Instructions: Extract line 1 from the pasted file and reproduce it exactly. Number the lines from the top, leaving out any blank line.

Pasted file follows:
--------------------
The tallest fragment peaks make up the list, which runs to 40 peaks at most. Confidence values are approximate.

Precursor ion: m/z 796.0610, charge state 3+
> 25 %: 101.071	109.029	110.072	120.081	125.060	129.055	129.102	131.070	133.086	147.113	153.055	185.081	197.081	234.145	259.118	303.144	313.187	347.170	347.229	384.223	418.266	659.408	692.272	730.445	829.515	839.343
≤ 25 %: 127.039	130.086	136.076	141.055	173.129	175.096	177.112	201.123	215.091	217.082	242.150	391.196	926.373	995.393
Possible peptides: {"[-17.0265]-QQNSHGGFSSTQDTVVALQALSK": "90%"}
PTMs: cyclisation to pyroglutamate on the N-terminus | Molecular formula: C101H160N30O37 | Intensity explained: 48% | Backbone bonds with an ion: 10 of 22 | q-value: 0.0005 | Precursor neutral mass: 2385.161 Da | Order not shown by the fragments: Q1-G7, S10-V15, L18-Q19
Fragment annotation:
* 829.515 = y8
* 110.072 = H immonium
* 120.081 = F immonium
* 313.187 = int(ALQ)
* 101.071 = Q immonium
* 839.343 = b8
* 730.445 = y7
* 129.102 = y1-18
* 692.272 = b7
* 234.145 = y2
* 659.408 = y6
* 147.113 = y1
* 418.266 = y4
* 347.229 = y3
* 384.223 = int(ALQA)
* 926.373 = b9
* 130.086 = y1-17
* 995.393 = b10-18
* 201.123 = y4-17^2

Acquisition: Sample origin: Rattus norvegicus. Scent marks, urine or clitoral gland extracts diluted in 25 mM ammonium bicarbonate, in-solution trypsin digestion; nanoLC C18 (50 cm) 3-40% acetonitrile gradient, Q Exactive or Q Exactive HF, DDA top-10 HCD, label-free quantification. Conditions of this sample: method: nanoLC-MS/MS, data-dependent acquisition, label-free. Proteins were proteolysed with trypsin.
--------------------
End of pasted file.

The tallest fragment peaks make up the list, which runs to 40 peaks at most. Confidence values are approximate.